Book about dark side of tech among finalists for $15K Lionel Gelber Prize

The Lionel Gelber Prize is awarded to the world's best nonfiction book on foreign affairs. The winner will be announced on March 30.
Power to the People is a nonfiction book by Audrey Kurth Cronin. (Oxford University Press, Alexis Glenn)

The Lionel Gelber Prize, a $15,000 award for the world's best nonfiction book on foreign affairs written in English, has announced its five finalists for 2020.

The shortlist, selected by six jurors, is comprised of:

  • The Narrow Corridor: States, Societies, and the Fate of Liberty by Daron Acemoglu and James A. Robinson
  • Power to the People: How Open Technological Innovation is Arming Tomorrow's Terrorists by Audrey Kurth Cronin
  • The Unsettling of Europe: How Migration Reshaped a Continent by Peter Gatrell
  • Roller-Coaster: Europe 1950-2017 by Ian Kershaw
  • The Light that Failed: A Reckoning by Ivan Krastev and Stephen Holmes

This year's jury panel is comprised of Janice Gross Stein from Toronto, Cameron Abadi from Berlin, Lawrence Freedman from London, Margaret MacMillan of Toronto and Oxford, Kishore Mahbubani from Singapore and Jeffrey Simpson from Ottawa.

In The Narrow Corridor, Daron Acemoglu and James A. Robinson look at the American civil rights movement and other examples in both recent and ancient history to explore how political liberty is won, lost and regained.

"They emphasize that preserving liberty is an ongoing struggle that never finishes," said the jurors in a press release.

"Liberty is clearly at peril. In a compelling and important book, they explain why."

Acemolgu and Robinson are professors at MIT and the University of Chicago, respectively.

Power to the People by intelligence expert Audrey Kurth Cronin argues that governments should use regulation to ensure that digital technologies — from smart phones to artificial intelligence — aren't used in dangerous ways.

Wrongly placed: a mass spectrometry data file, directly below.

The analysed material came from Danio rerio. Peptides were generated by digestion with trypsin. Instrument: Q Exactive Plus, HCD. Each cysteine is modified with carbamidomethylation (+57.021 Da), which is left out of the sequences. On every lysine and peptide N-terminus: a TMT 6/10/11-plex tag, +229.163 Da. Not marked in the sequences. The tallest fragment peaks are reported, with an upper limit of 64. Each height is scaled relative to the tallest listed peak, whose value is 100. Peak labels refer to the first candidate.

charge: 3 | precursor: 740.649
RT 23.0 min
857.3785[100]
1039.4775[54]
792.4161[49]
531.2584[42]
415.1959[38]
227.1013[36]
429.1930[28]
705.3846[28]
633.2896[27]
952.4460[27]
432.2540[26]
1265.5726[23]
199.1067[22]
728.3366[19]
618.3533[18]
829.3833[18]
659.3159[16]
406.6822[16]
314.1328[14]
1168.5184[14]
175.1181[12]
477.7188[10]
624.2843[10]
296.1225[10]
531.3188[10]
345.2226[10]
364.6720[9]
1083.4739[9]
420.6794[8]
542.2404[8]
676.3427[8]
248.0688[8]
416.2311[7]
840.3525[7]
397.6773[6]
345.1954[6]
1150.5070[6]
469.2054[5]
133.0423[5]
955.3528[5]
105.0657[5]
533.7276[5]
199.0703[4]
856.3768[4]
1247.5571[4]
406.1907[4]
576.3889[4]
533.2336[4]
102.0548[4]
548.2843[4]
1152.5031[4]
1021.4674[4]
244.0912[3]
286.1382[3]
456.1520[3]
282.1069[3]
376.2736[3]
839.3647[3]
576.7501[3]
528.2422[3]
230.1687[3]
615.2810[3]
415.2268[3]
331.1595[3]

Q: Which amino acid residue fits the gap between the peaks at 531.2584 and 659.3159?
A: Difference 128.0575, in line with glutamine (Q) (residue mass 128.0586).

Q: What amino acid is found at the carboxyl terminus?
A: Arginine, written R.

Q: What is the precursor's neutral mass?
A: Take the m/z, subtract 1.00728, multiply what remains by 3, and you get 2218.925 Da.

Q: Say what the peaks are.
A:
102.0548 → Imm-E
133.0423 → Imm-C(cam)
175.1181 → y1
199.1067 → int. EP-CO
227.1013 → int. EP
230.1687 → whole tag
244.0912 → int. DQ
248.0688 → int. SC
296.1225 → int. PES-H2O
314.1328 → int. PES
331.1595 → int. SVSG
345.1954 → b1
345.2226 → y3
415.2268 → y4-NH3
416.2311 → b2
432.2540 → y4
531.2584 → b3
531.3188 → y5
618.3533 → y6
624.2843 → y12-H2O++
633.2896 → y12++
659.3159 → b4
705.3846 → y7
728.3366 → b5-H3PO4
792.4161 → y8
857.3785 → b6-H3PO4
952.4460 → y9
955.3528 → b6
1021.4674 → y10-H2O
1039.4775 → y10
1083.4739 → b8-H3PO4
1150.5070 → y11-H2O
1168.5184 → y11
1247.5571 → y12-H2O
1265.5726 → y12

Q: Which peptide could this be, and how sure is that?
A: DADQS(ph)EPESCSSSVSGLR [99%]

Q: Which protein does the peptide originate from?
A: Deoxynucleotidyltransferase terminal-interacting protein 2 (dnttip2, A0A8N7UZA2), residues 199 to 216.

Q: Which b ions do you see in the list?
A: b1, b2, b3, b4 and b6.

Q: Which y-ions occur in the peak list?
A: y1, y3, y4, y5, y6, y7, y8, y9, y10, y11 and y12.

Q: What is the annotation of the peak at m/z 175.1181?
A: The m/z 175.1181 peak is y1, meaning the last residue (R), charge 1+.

"Audrey Kurth Cronin meticulously shows how digital technologies have expanded the reach and force of malicious non-state actors," said the jury in a press release.

"The book's greatest virtue may be its calm voice. Cronin shows that the destructive potential of digital technologies is a predictable result of market forces."

Kurth Cronin is based in Washington, D.C., and is considered one of the world's leading experts on security and terrorism.

Peter Gatrell's The Unsettling of Europe is a comprehensive look at the history of migration on the continent.

"Since World War Two, migration of people within countries, from one country to another, and from outside Europe to the continent has been the rule rather than the exception," said the jury in a press release.

"Peter Gatrell has produced a sweeping and engrossing history of these migrations: why they occurred, how host countries saw and see them, and why governments often found themselves caught between welcoming new arrivals that will stimulate economic activity and facing the hostility of voters."

Gatrell is a history professor at the University of Manchester.

Roller-Coaster by Ian Kershaw explores post-Second World War Europe and the ways it was divided over the Cold War between the U.S. and Soviet Union.

"Kershaw shows how the division affected peoples from the Atlantic to the Urals but also illuminates how economic progress and ideas of liberty bridged that divide," said the jury in a press release.

"With his acute eye for the telling detail and a sure grasp on the great sweep of history, his telling of the latest chapter in the long history of a continent that is no longer at the centre of the world is a fascinating and engrossing read."

Kershaw is a British historian known for his biographies of Adolf Hitler. He received a knighthood for his services to history in 2002.

Ivan Krastev and Stephen Holmes are nominated for The Light that Failed: A Reckoning. The book explores why liberal democracy failed in the aftermath of the Cold War, despite its triumph over communism.

"The authors show how Western triumphalism of the 1990s failed to take into account the distinctive history and culture of states that were seeking to imitate and embed democracy," said the jury in a press release.

"Although the peoples of former communist countries joined the EU and NATO and signed up to liberal values and the rule of law, they became alienated by the corruption and inequality that followed. The analysis of politics and culture in the former Eastern Europe is original and riveting."

Krastev is a fellow at the Institute for Human Science in Vienna and opinion writer for the International New York Times. Holmes is a law professor at New York University.

The winner will be announced on March 10, 2020 and will give a public lecture in Toronto at the Munk School of Global Affairs and Public Policy on March 30, 2020.

The prize was founded by Canadian diplomat Lionel Gelber in 1989.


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